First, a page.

Snowed in? Too cold to venture outside for more than a few minutes? Me, too. That’s why you might want to try this cooking technique and recipe from Jessie Voigts–the force behind Wandering Educators.
I’ve found the perfect way to cook in winter. It warms up our kitchen, is participatory, and encourages long conversations at the dinner table, while simultaneously feeding us. What is it?
A raclette grill!
Let me share the joys of this unique kitchen item with you.
Raclette is a cheese from Switzerland (a gooey, delicious, melty cheese that is well worth purchasing if you can find it). Traditionally, you’d purchase it as a large round, and melt the edges by the fire. But it is also a way of cooking food – presumably, from the herdsmen up in the Alps that put their food near the fire, melting cheese and cooking meat and veggies to go along with that melty, cheesy goodness.
And, of course, now you can buy an electric raclette grill. It comes with a non-stick griddle on top (ours is double-sided, more on that later), and 8 little pans for melting things underneath. It has a turn dial to control the heat.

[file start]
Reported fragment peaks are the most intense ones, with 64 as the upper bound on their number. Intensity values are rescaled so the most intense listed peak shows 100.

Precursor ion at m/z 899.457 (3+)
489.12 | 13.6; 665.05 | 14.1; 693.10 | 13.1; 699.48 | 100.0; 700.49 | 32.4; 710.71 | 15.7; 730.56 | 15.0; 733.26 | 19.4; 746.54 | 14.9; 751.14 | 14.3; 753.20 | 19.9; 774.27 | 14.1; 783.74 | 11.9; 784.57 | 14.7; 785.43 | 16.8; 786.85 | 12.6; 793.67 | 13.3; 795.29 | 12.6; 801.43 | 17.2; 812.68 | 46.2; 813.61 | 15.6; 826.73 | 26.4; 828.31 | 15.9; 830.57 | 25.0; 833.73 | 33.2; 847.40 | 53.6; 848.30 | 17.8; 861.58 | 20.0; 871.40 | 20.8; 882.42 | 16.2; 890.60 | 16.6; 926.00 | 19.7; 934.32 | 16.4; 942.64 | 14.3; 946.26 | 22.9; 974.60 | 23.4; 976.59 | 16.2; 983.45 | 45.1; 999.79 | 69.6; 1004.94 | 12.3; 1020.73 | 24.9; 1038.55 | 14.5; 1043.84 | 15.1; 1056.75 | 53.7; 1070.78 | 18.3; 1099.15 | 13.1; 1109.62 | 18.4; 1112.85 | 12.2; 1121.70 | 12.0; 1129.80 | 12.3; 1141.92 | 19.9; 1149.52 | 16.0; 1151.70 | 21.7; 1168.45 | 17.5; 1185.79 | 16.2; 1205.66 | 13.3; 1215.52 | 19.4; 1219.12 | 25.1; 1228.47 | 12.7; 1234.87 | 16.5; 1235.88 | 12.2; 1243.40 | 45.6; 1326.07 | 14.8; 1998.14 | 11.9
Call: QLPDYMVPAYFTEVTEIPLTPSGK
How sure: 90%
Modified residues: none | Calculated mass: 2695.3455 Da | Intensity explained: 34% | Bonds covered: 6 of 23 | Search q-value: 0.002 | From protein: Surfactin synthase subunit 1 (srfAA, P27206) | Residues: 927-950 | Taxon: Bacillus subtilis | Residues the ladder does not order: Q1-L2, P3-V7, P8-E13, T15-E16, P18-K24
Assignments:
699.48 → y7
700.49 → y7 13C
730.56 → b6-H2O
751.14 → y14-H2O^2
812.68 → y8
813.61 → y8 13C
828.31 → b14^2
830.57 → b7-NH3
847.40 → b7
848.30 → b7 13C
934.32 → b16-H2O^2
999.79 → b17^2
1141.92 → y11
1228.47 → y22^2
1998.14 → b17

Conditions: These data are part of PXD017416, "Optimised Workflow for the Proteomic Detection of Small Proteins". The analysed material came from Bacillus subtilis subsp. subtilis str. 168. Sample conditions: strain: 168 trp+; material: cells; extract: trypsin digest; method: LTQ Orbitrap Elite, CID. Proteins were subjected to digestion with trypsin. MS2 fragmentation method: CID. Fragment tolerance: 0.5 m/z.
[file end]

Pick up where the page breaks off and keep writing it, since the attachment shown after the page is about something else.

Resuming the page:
Here’s how to use your raclette grill:
Chop up sausages, cooked potatoes, sliced onions, sliced peppers, and other vegetables you’d like to eat with your dinner. You can arrange them all on a central plate, or have people choose their own and keep them near to hand to facilitate the ease of cooking for each person.
Prepare some cheese. If you don’t have raclette, don’t worry. Use a melty cheese (jack, gouda, havarti) or even a sharp cheddar (although this does not melt as well). Shred the cheese or cut it into pieces.